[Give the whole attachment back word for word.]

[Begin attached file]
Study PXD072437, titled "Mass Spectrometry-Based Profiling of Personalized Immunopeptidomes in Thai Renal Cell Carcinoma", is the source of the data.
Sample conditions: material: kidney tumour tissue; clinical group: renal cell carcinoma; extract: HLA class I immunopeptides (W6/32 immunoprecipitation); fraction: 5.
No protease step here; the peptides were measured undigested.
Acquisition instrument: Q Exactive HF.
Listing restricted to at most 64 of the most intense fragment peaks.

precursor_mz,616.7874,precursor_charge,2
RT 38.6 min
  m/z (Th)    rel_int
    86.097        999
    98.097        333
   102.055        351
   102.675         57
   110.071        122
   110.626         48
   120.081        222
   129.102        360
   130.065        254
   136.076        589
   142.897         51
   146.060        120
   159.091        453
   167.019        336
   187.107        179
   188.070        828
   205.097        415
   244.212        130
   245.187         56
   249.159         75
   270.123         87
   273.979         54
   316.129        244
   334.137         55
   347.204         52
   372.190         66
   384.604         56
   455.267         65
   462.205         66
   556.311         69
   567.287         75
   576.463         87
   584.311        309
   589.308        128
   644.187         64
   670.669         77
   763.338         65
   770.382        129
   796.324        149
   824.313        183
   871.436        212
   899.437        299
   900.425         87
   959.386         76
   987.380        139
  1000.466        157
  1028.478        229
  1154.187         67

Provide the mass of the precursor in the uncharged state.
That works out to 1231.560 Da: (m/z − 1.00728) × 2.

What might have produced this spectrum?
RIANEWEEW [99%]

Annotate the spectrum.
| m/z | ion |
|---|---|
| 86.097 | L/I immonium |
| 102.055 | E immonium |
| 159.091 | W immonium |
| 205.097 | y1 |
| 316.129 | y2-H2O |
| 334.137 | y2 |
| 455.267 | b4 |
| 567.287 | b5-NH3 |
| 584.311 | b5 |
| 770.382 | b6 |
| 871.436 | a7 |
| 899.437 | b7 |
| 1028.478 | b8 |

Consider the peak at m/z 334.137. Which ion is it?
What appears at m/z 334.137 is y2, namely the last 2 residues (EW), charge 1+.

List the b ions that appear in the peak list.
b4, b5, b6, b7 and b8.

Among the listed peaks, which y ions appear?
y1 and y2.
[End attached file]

Study PXD072437, titled "Mass Spectrometry-Based Profiling of Personalized Immunopeptidomes in Thai Renal Cell Carcinoma", is the source of the data.
Sample conditions: material: kidney tumour tissue; clinical group: renal cell carcinoma; extract: HLA class I immunopeptides (W6/32 immunoprecipitation); fraction: 5.
No protease step here; the peptides were measured undigested.
Acquisition instrument: Q Exactive HF.
Listing restricted to at most 64 of the most intense fragment peaks.

precursor_mz,616.7874,precursor_charge,2
RT 38.6 min
  m/z (Th)    rel_int
    86.097        999
    98.097        333
   102.055        351
   102.675         57
   110.071        122
   110.626         48
   120.081        222
   129.102        360
   130.065        254
   136.076        589
   142.897         51
   146.060        120
   159.091        453
   167.019        336
   187.107        179
   188.070        828
   205.097        415
   244.212        130
   245.187         56
   249.159         75
   270.123         87
   273.979         54
   316.129        244
   334.137         55
   347.204         52
   372.190         66
   384.604         56
   455.267         65
   462.205         66
   556.311         69
   567.287         75
   576.463         87
   584.311        309
   589.308        128
   644.187         64
   670.669         77
   763.338         65
   770.382        129
   796.324        149
   824.313        183
   871.436        212
   899.437        299
   900.425         87
   959.386         76
   987.380        139
  1000.466        157
  1028.478        229
  1154.187         67

Provide the mass of the precursor in the uncharged state.
That works out to 1231.560 Da: (m/z − 1.00728) × 2.

What might have produced this spectrum?
RIANEWEEW [99%]

Annotate the spectrum.
| m/z | ion |
|---|---|
| 86.097 | L/I immonium |
| 102.055 | E immonium |
| 159.091 | W immonium |
| 205.097 | y1 |
| 316.129 | y2-H2O |
| 334.137 | y2 |
| 455.267 | b4 |
| 567.287 | b5-NH3 |
| 584.311 | b5 |
| 770.382 | b6 |
| 871.436 | a7 |
| 899.437 | b7 |
| 1028.478 | b8 |

Consider the peak at m/z 334.137. Which ion is it?
What appears at m/z 334.137 is y2, namely the last 2 residues (EW), charge 1+.

List the b ions that appear in the peak list.
b4, b5, b6, b7 and b8.

Among the listed peaks, which y ions appear?
y1 and y2.